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  34. By Kit P on August 26, 2010 at 2:02 pm

    Can we start the discussion over?

     

    The production and distribution of electricity is a highly regulated public service that affects everyone.  It is neither a conservative nor liberal issue.

     

    I am not sure why Tom Rooney decided to hit a hornets nest with a baseball bat but it is not creating a discussion that benefit solar. 

     

    criticize free-market activity  

     

    Solar is not a cause, it is a business with real benefits for its customers.

     

    One of the things you see in the electricity generating industry is competing groups gaming the system for their own benefit.  For example, the liberal anti-nuke and anti-coal management at LADWP gouged (during the 2000/2001 crisis period) customers of investor owned utilities who had to play by different rules that public utilities.  At the time LADWP produced 75% of its electricity from the dirtiest coal plants in the country.  

     

    So if the people in some place like California want to mandate a certain amount of solar as public policy, I am 100% behind that policy.  I think that the federal PTC should apply because it is based on production.  I think utility scale solar who the cost are spread over many customers is a great idea.  The cost is subject to review by regulators and consumer protection shrubs.  

     

    However, I can see what is bugging Walter.  Some solar companies and business want special rules so they can game the system which are not in the public interest.   

     

    “That comes from an ideology older and more reliable than both of those put together: Arithmetic.”

     

    Exactly, but snake oil salesmen are very good at confusing people with numbers.  Tom Rooney needs to provide a link to ROI calculations so Walter can see what is getting for his tax dollar.  Show us why solar should be part of the public mix.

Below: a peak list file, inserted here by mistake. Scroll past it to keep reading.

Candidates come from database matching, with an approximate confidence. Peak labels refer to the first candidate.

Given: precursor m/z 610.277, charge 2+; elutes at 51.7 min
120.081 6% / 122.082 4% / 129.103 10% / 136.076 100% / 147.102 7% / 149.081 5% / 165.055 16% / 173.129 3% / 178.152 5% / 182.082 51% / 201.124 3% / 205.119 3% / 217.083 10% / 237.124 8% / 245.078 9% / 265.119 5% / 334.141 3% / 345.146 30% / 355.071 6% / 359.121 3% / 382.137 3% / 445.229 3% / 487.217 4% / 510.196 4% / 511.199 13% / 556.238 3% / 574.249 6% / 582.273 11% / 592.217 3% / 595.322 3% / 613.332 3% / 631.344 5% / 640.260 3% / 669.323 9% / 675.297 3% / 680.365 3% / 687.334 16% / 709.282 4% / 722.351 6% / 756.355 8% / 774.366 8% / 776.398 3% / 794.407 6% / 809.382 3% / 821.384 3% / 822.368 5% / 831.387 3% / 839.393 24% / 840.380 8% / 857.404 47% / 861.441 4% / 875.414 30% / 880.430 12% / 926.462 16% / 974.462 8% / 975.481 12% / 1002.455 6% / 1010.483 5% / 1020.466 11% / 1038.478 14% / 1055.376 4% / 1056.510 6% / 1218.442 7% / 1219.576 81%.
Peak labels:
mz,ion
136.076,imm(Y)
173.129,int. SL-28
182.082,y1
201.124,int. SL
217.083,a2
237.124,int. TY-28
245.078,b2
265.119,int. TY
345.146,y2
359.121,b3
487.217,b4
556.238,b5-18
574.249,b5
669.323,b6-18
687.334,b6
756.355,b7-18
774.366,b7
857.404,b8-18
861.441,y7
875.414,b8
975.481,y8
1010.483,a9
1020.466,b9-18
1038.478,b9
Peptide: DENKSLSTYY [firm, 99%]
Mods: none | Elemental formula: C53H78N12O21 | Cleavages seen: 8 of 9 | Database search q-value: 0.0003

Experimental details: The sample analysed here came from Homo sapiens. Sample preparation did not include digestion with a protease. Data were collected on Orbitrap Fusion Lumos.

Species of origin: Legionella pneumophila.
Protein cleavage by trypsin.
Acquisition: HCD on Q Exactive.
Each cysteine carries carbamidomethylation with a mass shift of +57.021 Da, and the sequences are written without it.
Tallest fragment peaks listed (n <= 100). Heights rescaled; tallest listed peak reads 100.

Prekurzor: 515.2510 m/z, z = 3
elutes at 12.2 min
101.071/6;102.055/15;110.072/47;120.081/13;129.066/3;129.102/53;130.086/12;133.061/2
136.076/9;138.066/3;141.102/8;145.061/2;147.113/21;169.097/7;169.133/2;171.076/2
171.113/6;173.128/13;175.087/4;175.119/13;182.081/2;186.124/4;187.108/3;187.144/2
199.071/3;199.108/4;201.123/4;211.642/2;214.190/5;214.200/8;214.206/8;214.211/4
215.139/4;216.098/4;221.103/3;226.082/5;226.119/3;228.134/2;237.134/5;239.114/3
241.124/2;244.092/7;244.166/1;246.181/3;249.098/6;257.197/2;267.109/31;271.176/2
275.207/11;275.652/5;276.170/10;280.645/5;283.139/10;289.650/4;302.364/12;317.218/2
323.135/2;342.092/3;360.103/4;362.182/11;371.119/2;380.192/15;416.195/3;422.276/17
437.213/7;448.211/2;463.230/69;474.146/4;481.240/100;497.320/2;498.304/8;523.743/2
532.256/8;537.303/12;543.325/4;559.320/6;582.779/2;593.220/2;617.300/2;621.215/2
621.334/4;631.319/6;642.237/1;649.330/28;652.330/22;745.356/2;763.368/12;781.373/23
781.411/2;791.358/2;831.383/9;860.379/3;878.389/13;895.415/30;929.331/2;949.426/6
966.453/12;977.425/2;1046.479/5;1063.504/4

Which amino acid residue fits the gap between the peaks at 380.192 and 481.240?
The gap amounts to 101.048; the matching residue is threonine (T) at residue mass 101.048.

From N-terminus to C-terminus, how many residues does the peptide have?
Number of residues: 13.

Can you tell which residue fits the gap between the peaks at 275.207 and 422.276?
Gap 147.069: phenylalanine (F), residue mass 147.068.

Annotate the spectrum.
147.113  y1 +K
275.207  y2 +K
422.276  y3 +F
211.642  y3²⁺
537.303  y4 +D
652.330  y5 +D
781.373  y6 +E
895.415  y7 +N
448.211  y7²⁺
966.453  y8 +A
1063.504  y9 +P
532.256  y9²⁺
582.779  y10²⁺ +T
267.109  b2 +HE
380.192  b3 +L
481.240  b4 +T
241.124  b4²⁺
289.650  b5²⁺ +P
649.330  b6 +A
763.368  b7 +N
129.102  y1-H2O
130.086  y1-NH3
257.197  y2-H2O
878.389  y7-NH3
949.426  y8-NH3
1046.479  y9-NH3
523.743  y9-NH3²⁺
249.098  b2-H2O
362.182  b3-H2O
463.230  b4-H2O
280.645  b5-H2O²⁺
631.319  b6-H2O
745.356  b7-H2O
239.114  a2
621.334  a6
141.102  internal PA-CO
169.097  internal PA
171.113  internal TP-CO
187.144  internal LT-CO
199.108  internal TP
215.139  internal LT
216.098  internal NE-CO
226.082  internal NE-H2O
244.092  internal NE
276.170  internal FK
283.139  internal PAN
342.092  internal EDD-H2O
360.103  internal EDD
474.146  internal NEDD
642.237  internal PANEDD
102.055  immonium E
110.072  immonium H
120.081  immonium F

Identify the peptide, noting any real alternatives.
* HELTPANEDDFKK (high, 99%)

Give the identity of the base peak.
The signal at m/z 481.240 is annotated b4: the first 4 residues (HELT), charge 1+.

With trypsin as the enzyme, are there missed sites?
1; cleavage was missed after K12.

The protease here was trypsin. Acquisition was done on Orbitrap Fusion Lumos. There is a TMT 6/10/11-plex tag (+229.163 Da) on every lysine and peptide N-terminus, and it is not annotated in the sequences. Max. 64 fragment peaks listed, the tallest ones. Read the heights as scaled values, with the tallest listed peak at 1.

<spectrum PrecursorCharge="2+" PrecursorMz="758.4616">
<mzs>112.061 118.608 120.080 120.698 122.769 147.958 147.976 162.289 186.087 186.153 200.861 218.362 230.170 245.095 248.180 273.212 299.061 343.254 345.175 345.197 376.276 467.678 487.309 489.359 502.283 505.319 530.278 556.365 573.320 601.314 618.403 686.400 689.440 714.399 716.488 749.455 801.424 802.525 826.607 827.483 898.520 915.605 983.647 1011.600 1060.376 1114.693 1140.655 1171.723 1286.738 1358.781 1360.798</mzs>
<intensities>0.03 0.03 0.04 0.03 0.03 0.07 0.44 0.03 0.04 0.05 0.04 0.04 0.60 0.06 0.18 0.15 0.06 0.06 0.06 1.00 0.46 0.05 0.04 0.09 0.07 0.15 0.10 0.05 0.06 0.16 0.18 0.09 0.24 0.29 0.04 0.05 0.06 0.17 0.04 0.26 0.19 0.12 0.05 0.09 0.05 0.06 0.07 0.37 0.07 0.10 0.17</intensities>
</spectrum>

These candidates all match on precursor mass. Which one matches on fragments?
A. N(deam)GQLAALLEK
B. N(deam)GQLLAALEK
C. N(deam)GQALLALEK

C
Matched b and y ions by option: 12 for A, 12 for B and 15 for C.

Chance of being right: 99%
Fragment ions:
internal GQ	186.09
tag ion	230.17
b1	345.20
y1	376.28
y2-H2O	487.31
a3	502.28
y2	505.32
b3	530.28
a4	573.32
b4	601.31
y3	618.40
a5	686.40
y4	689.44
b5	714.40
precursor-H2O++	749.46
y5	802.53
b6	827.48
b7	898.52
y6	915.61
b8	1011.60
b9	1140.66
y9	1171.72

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  35. By Perry on August 26, 2010 at 2:02 pm

    I’m surprised cellulosic hasn’t come into this conversation. It’s got the potential to displace more coal than wind and solar combined. Inbicon gets 13,000 tons of biopellets from 30,000 tons of wheat straw. That’s 200 billion btu’s of energy. It will do the job of 8000 tons of coal. And that’s from a puny 1.4M gpy demo plant. Extrapolate that to 100 billion gallons and you’re talking the potential to displace a billion tons of coal annually, which is about what we use today.

    Inbicon also gets 10,000 tons of feed molasses from the wheat straw. Food from fuel, so to speak. It’s almost as if the ethanol is a byproduct.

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  36. By rrapier on August 26, 2010 at 2:05 pm

    Brent said:

    Obviously a fluff piece.


     

    Brent,

    I actually mentioned this to Sam, the site editor. I said that this is obviously heavy on fluff, and the readers would probably chew him up. But, I thought it was worth putting out there to stimulate some discussion, which hopefully Tom would address. Still hoping he comes by to address some of these comments.

    RR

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  37. By rrapier on August 26, 2010 at 2:20 pm

    Perry said:

    I’m surprised cellulosic hasn’t come into this conversation. It’s got the potential to displace more coal than wind and solar combined. Inbicon gets 13,000 tons of biopellets from 30,000 tons of wheat straw. That’s 200 billion btu’s of energy. It will do the job of 8000 tons of coal. And that’s from a puny 1.4M gpy demo plant. Extrapolate that to 100 billion gallons and you’re talking the potential to displace a billion tons of coal annually, which is about what we use today.

    Inbicon also gets 10,000 tons of feed molasses from the wheat straw. Food from fuel, so to speak. It’s almost as if the ethanol is a byproduct.


     

    Of course 1.4M gpy from 30,000 tons is only 46 gallons per ton. I think it will be very hard to make an aqueous process work economically at that yield.

    RR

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  38. By Perry on August 26, 2010 at 2:35 pm

    Hog farmers wouldn’t make money off bacon alone. They have to market the ham and pork chops as well. Cellulosic breaks biomass into three valuable components. Its heating, caloric, and fuel values are maximized. Why throw a log on the fire if it could feed a chicken too?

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  39. By paul-n on August 26, 2010 at 3:14 pm

    Perry, the conversation did start with solar, and i thought we were doing well to have, for once, a thread that does not end up on ethanol!  But you are really talking about biomass displacing coal;

    Extrapolate that to 100 billion gallons and you’re talking the potential to displace a billion tons of coal annually, which is about what we use today.